If you’ve been charged with driving under the influence, you may be tempted to accept the consequences to put the incident behind you. However, pleading guilty to the offence won’t make it go away—in fact, it allows the incident to follow you through the rest of your life. Unless you fight the charge now, your criminal record could prevent you from studying, earning a living, or fully participating in society.
What Are the Penalties for Impaired Driving?
The Canadian Criminal Code doesn’t require a minimum blood alcohol content (BAC) to charge a driver with DUI. In Canada, police may charge anyone with impaired driving whose “ability to operate [a vehicle] is impaired by alcohol or a drug, or by a combination of alcohol and a drug.”
Penalties for breaking federal DUI laws vary depending on whether a driver:
Is a first-time offender.
A first DUI offence carries a minimum fine of $1,000 and a one-year suspension of your driver’s license. A second DUI offence within ten years can result in a minimum of 30 days in jail, and any subsequent DUI conviction carries a mandatory minimum of 120 days in prison.
Is subject to Zero Tolerance laws.
Some drivers are prohibited from having any alcohol or any amount of cannabis in their system while operating a vehicle. This includes drivers who hold a G1, G2, M1, or M2 license, drivers 21 years of age or younger, and drivers of vehicles that require Commercial Vehicle Operator’s Registration (CVOR). Even a trace amount of alcohol or cannabis in your body could result in license suspension and jail time upon conviction.
Has caused a collision.
In addition to court penalties, the judge could order additional conditions to your sentence. One of these is a restitution order, which compels you to compensate any victims who suffered injuries due to your impaired driving.
You may be granted probation after (or instead of) a jail sentence. The terms of your probation could include mandatory participation in alcohol treatment or drug assessment program or completion of community service.
You could potentially be charged under the Ontario Highway Traffic Act (HTA) as well as the Criminal Code of Canada, adding additional fines and penalties to your sentence.
Potential Impaired Driving Defences in Canada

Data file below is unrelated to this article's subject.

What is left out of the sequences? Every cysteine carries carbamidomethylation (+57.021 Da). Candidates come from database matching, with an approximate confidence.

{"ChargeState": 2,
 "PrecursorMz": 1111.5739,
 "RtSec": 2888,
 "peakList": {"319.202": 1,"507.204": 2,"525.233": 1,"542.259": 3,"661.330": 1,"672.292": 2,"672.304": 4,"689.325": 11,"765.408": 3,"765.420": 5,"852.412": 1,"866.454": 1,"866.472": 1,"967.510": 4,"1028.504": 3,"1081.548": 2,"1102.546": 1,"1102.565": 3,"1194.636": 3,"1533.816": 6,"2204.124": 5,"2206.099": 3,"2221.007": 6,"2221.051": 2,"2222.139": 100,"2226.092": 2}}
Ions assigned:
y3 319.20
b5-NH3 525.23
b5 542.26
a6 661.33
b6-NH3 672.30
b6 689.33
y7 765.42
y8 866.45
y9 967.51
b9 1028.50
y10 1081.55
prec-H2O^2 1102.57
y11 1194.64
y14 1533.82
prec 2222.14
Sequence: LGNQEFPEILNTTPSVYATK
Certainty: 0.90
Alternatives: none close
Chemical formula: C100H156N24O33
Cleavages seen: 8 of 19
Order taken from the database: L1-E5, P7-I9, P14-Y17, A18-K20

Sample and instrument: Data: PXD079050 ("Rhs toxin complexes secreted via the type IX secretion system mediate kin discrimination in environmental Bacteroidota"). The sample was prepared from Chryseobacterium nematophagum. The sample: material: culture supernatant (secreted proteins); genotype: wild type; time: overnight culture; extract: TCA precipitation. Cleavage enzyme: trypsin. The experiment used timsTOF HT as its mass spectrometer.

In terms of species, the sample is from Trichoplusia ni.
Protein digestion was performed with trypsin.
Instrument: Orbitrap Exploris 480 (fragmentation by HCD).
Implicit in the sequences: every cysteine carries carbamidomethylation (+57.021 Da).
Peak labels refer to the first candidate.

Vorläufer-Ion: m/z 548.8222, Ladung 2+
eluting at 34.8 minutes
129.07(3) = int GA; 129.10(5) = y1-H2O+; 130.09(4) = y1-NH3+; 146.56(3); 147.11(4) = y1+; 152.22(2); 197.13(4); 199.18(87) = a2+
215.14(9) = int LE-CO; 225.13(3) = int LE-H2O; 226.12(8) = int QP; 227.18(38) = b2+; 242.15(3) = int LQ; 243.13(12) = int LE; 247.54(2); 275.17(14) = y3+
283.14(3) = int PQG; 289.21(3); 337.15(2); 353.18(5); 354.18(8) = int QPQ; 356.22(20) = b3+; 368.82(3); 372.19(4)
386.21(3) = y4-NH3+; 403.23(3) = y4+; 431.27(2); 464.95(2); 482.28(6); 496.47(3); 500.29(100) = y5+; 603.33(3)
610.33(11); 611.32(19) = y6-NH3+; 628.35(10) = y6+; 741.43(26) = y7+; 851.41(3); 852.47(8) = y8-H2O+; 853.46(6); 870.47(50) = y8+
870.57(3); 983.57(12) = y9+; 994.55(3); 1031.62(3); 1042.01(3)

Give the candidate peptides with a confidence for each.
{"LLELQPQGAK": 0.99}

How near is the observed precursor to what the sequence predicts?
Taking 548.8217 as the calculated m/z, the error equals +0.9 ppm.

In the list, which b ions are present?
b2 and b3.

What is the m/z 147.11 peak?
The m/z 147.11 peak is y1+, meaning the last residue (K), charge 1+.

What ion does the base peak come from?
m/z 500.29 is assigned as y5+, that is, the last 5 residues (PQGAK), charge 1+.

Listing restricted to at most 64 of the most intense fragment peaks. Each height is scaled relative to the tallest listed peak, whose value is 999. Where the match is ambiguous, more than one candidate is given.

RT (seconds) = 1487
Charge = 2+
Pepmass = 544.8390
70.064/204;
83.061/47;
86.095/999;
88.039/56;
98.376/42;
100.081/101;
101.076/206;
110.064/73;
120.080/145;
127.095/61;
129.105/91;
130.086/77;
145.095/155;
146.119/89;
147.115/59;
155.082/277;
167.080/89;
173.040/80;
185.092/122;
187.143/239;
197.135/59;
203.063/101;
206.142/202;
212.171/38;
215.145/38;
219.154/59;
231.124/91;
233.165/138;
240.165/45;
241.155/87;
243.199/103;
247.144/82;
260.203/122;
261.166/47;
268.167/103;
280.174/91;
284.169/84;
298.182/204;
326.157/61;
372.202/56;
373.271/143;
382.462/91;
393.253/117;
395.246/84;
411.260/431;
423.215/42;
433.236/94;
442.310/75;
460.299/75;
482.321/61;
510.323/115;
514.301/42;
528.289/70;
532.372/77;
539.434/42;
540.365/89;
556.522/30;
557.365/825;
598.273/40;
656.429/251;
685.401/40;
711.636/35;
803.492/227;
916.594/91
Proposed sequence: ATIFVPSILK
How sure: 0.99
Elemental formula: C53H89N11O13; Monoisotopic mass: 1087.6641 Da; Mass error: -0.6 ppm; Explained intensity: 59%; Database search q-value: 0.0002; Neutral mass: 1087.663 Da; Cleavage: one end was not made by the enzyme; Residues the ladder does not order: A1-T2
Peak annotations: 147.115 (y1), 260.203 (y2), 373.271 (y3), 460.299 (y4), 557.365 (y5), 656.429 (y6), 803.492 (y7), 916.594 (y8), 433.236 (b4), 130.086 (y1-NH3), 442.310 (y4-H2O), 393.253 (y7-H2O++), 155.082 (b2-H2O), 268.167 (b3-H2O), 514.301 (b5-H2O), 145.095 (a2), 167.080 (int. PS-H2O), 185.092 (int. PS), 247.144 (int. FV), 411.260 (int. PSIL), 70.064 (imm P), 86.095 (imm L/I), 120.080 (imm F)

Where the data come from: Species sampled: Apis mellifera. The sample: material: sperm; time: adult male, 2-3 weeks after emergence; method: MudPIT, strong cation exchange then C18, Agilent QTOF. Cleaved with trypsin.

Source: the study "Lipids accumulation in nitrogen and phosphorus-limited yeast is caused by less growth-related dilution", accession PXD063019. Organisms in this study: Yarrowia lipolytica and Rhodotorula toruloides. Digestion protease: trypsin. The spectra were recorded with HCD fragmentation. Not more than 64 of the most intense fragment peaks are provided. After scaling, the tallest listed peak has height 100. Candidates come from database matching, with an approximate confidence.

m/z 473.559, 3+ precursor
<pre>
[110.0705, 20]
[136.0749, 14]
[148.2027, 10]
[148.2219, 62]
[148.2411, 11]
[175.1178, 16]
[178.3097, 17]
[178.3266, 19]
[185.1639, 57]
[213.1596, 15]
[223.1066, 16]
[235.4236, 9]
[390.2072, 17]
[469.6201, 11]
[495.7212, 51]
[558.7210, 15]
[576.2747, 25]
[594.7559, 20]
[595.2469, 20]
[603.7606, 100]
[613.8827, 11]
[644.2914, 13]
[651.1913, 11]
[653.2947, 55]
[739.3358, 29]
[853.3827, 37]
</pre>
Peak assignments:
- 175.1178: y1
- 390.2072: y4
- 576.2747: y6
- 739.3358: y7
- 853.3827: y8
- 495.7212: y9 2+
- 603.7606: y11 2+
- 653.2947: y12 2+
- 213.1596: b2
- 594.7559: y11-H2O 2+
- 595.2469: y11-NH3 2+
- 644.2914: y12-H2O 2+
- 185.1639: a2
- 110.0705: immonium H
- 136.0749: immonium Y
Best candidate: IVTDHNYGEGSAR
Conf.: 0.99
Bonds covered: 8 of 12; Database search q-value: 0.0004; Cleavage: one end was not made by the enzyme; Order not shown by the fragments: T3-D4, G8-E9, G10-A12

While we don’t condone driving under the influence, we also know that both drivers and members of law enforcement can make mistakes. Just as drivers are expected to follow the laws, police officers must follow protocol when detaining and arresting drivers.
You may be able to defend against a DUI charge if:
You were stopped just after taking a drink.
If the police arrested you just after you left a bar, your body might not have had time to metabolise the alcohol in your stomach. Commonly known as the “last drink” defence, it explains how you may not have been impaired at the time of driving but fail a breath or blood test administered later.
You were pulled over without cause.
Police officers need reasonable and probable grounds to stop a vehicle. This is more than just a suspicion of impairment—police need a credible and viable reason to pull you over. Examples of reasonable grounds include dangerous behaviour, driving excessively slow or fast, sudden braking, or violation of traffic laws. Police must also have probable grounds for making an arrest, such as an open container of alcohol or the presence of cannabis close to the driver. If your rights were violated, the judge might be forced to drop or lower the charges against you.
Your breathalyzer reading was inaccurate.
If the breathalyzer test was not administered quickly or the machine was not appropriately operated or maintained by the department, the test results may be called into question.
Officers disagree on the facts.
Multiple witnesses can strengthen the case against you, but they can also uncover inconsistencies in the prosecution’s claims. For example, prosecutors in Canada must prove that driving ability was impaired by drugs or alcohol, not just that drugs or alcohol were present in your system. If an officer claims you were driving erratically, but your passenger says you weren’t, the police may not have had reasonable grounds to pull you over.